The Badger King, The Tongue and Tooth

Don’t be fooled: yes, the first track of the EP, ‘The She Trilogy,’ begins just like The Who’s ‘Baba O’Riley.’ It’s got all those synthesizer arpeggios. You know the bit. This sounds just like ‘Baba O’Riley,’ you’ll say. And then—GOOD GOD—this voice. Marianna Ritchey has pipes. She doesn’t just sing. Or la-de-da-de-da, I’m singing-a-song like the rest of us do: no, she belts. Make no mistake, this is a voice to be reckoned with. The other half of The Badger King, Jona Bechtolt, will blindside you with inspired electronic-pop-orchestral arrangements that mesh so well, so perfectly, so richly with Ritchey’s huge lungs, and this is quite a feat given the power of her instrument. At this point you’ll happily gather up all your comparisons and preconceptions and go toss them out the window.

Very, very, very original and unpredictable vocal melodies and musical arrangements are the cornerstone of this Oregon band’s assured future world domination. Exempla gratis, the song ‘Sermon of the 12’ features the following lyric (lifted thoughtfully from a poem by Anne Sexton):
‘Do not rely on February unless your cat has had her kittens / throbbing in the snow / do not use knives and forks unless the thaw / like the yawn of a baby / the sun in this month begets a headache / like an angel slapping you in the face / like an angel slapping you in the face.’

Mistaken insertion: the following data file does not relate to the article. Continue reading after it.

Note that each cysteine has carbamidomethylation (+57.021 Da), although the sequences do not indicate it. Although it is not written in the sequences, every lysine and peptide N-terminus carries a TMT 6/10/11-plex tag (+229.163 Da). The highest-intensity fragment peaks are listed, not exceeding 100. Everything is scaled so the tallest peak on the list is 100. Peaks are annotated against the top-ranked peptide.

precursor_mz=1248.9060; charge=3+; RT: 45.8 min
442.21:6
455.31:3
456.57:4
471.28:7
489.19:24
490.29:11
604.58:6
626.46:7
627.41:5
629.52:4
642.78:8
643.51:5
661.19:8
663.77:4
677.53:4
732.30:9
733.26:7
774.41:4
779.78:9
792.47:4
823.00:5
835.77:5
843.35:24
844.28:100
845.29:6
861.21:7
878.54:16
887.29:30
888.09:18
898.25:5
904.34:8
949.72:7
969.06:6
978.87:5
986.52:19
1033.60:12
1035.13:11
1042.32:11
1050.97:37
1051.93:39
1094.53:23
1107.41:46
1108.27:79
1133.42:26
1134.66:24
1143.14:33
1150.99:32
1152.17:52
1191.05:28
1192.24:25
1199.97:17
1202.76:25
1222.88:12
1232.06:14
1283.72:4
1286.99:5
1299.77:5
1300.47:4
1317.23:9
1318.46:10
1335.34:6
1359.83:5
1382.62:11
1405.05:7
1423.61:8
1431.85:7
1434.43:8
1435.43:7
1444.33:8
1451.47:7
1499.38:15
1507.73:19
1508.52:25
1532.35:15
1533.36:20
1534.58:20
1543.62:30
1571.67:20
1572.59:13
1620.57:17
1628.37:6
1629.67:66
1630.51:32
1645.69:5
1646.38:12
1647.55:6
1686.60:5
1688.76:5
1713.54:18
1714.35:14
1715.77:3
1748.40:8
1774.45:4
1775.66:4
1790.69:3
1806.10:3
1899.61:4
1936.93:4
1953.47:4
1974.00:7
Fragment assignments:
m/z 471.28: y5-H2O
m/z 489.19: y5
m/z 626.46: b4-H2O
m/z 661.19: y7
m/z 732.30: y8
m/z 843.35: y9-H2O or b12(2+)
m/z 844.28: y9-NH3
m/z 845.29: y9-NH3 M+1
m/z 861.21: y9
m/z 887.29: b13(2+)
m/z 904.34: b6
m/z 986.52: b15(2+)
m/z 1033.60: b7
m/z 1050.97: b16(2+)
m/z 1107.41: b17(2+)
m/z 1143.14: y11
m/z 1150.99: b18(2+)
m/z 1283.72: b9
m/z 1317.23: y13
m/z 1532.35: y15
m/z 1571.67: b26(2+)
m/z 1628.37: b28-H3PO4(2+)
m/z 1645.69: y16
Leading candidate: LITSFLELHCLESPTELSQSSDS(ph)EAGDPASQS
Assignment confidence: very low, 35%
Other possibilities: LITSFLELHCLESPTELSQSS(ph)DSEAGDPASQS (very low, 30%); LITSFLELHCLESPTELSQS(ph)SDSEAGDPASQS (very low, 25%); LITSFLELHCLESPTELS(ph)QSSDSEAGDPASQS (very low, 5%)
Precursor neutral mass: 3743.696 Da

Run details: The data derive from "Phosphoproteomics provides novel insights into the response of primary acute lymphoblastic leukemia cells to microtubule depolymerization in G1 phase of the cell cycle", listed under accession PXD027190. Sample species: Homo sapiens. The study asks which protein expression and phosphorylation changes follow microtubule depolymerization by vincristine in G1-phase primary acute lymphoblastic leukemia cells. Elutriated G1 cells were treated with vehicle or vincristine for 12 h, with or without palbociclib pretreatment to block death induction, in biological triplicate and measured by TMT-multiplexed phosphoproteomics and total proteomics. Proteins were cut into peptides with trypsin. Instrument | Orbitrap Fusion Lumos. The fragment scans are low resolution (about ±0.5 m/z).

It’s a verse, repeated throughout the song, across a range of vocal registers and depths of arrangement. What any of the words themselves mean, well, you’ve got me there. But I’m sure that it’s beautiful, the way it all comes across, and that whatever it conveys is definitely…heart-warming. It could make you drop to your knees. It could make you change your mind. It could change your mind for the better.

[ site | MP3s | purchase ]

Andrew Womack is a founding editor of The Morning News. He is always working on the next installment of the Albums of the Year series at TMN. More by Andrew Womack

blog comments powered by Disqus